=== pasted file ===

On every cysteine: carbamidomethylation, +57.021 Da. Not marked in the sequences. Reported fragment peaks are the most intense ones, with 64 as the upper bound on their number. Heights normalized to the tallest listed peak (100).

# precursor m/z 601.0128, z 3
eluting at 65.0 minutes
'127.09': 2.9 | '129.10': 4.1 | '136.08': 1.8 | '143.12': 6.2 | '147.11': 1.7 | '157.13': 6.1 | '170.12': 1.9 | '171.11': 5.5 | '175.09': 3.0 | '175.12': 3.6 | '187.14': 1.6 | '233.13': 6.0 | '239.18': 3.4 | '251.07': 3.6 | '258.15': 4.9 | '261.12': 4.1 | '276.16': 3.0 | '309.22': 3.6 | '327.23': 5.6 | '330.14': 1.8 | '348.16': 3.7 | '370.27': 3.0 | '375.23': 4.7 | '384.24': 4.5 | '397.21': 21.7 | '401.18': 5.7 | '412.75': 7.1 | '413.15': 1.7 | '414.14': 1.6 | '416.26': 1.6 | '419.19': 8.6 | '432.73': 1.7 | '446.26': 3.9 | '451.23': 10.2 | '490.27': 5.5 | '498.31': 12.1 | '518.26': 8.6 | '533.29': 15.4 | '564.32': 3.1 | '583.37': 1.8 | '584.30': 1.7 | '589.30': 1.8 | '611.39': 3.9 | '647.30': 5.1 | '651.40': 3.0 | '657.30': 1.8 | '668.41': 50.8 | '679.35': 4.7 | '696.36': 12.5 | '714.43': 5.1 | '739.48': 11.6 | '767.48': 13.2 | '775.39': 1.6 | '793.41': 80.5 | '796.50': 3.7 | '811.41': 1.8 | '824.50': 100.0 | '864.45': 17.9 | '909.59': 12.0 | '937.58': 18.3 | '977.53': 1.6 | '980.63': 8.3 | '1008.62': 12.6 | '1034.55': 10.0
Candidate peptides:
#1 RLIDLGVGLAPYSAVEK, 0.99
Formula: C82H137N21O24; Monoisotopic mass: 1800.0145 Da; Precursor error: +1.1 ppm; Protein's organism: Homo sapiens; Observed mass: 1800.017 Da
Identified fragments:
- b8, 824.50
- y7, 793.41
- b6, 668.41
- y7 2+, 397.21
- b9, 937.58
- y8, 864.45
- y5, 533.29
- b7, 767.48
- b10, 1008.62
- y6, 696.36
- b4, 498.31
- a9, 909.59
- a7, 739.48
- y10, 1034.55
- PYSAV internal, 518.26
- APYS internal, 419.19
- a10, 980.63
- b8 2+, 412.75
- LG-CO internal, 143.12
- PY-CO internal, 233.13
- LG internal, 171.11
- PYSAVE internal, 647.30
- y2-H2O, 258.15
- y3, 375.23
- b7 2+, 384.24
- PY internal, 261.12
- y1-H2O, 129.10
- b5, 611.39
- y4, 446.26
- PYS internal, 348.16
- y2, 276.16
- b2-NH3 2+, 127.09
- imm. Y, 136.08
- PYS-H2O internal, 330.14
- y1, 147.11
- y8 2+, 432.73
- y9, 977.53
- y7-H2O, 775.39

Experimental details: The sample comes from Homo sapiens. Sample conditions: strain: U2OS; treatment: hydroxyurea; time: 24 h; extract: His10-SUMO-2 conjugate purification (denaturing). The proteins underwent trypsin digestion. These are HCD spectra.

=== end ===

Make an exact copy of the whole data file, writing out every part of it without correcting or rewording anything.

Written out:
On every cysteine: carbamidomethylation, +57.021 Da. Not marked in the sequences. Reported fragment peaks are the most intense ones, with 64 as the upper bound on their number. Heights normalized to the tallest listed peak (100).

# precursor m/z 601.0128, z 3
eluting at 65.0 minutes
'127.09': 2.9 | '129.10': 4.1 | '136.08': 1.8 | '143.12': 6.2 | '147.11': 1.7 | '157.13': 6.1 | '170.12': 1.9 | '171.11': 5.5 | '175.09': 3.0 | '175.12': 3.6 | '187.14': 1.6 | '233.13': 6.0 | '239.18': 3.4 | '251.07': 3.6 | '258.15': 4.9 | '261.12': 4.1 | '276.16': 3.0 | '309.22': 3.6 | '327.23': 5.6 | '330.14': 1.8 | '348.16': 3.7 | '370.27': 3.0 | '375.23': 4.7 | '384.24': 4.5 | '397.21': 21.7 | '401.18': 5.7 | '412.75': 7.1 | '413.15': 1.7 | '414.14': 1.6 | '416.26': 1.6 | '419.19': 8.6 | '432.73': 1.7 | '446.26': 3.9 | '451.23': 10.2 | '490.27': 5.5 | '498.31': 12.1 | '518.26': 8.6 | '533.29': 15.4 | '564.32': 3.1 | '583.37': 1.8 | '584.30': 1.7 | '589.30': 1.8 | '611.39': 3.9 | '647.30': 5.1 | '651.40': 3.0 | '657.30': 1.8 | '668.41': 50.8 | '679.35': 4.7 | '696.36': 12.5 | '714.43': 5.1 | '739.48': 11.6 | '767.48': 13.2 | '775.39': 1.6 | '793.41': 80.5 | '796.50': 3.7 | '811.41': 1.8 | '824.50': 100.0 | '864.45': 17.9 | '909.59': 12.0 | '937.58': 18.3 | '977.53': 1.6 | '980.63': 8.3 | '1008.62': 12.6 | '1034.55': 10.0
Candidate peptides:
#1 RLIDLGVGLAPYSAVEK, 0.99
Formula: C82H137N21O24; Monoisotopic mass: 1800.0145 Da; Precursor error: +1.1 ppm; Protein's organism: Homo sapiens; Observed mass: 1800.017 Da
Identified fragments:
- b8, 824.50
- y7, 793.41
- b6, 668.41
- y7 2+, 397.21
- b9, 937.58
- y8, 864.45
- y5, 533.29
- b7, 767.48
- b10, 1008.62
- y6, 696.36
- b4, 498.31
- a9, 909.59
- a7, 739.48
- y10, 1034.55
- PYSAV internal, 518.26
- APYS internal, 419.19
- a10, 980.63
- b8 2+, 412.75
- LG-CO internal, 143.12
- PY-CO internal, 233.13
- LG internal, 171.11
- PYSAVE internal, 647.30
- y2-H2O, 258.15
- y3, 375.23
- b7 2+, 384.24
- PY internal, 261.12
- y1-H2O, 129.10
- b5, 611.39
- y4, 446.26
- PYS internal, 348.16
- y2, 276.16
- b2-NH3 2+, 127.09
- imm. Y, 136.08
- PYS-H2O internal, 330.14
- y1, 147.11
- y8 2+, 432.73
- y9, 977.53
- y7-H2O, 775.39

Experimental details: The sample comes from Homo sapiens. Sample conditions: strain: U2OS; treatment: hydroxyurea; time: 24 h; extract: His10-SUMO-2 conjugate purification (denaturing). The proteins underwent trypsin digestion. These are HCD spectra.